The purpose of our blog is to discuss topical issues, stories, and situations, as well as to share what we are up to and new ways for you to get involved. We are always searching for possible answers to the question: Why is a girl's worth culturally and historically relative?

Friday, October 7, 2011

Noble Women win Nobel Peace Prize

Tawakkul Karman of Yemen, Liberian peace activist Leymah Gbowee and Liberia's President Ellen Johnson Sirleaf. Photo: AP

Three amazing women have been awarded the Nobel Prize today as an official gesture towards all women who have fought peacefully for change in their countries. The 2011 prize is divided in three “equal parts” between Ellen Johnson Sirleaf, Leymah Gbowee and Tawakkul Karman for “their non-violent struggle, for the safety of women and for women's rights to full participation in peace-building work.”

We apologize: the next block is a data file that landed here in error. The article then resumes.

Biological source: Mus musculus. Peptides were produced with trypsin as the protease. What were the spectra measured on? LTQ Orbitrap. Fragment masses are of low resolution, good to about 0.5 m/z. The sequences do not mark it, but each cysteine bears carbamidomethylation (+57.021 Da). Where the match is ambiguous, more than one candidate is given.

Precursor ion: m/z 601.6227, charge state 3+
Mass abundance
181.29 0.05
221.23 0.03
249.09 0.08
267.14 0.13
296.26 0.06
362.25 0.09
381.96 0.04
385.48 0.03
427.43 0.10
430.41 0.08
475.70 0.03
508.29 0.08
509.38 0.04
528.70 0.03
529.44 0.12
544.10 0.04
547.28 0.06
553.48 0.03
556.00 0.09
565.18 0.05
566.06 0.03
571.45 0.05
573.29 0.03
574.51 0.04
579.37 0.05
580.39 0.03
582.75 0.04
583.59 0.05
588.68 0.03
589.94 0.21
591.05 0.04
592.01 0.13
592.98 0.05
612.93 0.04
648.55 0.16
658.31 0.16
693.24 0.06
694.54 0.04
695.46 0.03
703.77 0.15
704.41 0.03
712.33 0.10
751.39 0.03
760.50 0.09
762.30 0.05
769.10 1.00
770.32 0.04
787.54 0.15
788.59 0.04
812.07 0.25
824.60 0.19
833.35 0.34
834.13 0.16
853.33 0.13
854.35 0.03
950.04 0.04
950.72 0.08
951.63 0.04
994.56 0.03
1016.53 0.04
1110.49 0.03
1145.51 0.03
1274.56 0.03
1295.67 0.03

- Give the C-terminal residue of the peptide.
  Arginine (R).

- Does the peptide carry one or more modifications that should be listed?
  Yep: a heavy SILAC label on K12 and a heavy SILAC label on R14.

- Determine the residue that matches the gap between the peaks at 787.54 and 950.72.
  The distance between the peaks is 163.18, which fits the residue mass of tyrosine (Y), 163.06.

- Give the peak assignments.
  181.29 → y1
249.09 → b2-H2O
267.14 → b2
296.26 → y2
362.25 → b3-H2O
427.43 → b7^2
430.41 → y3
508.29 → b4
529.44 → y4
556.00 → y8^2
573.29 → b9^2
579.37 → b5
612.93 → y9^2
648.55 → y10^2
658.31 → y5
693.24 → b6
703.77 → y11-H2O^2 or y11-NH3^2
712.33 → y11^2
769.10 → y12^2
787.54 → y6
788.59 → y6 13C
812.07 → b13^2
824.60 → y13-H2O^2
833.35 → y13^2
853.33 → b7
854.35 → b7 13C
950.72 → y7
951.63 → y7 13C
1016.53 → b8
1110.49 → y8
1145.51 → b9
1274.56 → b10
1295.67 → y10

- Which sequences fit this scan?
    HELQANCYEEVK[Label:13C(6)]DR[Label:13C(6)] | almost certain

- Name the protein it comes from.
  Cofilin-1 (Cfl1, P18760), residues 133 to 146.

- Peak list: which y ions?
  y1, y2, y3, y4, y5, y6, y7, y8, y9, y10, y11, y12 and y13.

These women have met incredible challenges and gone beyond survival. Complacence and compliance does no favors to women in oppressive societies. While the Nobel committee hopes that these women will be symbols to others to rise up, it is a long and dangerous road in many countries for women to even speak out. But that doesn’t mean that they shouldn’t.

As Gbowee powerfully states, "I am a symbol of hope in my community, on the continent, in a place where there is little to be hopeful for…If you are a symbol of hope, you don't do it because you are expecting a reward. You do it because you are expected to do so and there are people that are relying a depending on you in your community.''


-Ashley E. Remer
Head Girl
Girl Museum Inc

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